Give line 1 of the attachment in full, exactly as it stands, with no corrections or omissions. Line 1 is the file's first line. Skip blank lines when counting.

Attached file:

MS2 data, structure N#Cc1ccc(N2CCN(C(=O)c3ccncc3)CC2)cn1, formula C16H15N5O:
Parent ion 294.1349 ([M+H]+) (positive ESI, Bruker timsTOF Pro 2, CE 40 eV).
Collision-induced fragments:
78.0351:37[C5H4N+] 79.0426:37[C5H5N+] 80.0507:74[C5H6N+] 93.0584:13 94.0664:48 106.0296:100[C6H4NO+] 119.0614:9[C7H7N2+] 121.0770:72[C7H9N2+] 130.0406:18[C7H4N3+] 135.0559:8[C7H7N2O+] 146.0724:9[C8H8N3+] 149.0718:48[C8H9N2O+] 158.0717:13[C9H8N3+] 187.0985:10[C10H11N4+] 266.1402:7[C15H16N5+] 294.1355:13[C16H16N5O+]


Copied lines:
MS2 data, structure N#Cc1ccc(N2CCN(C(=O)c3ccncc3)CC2)cn1, formula C16H15N5O: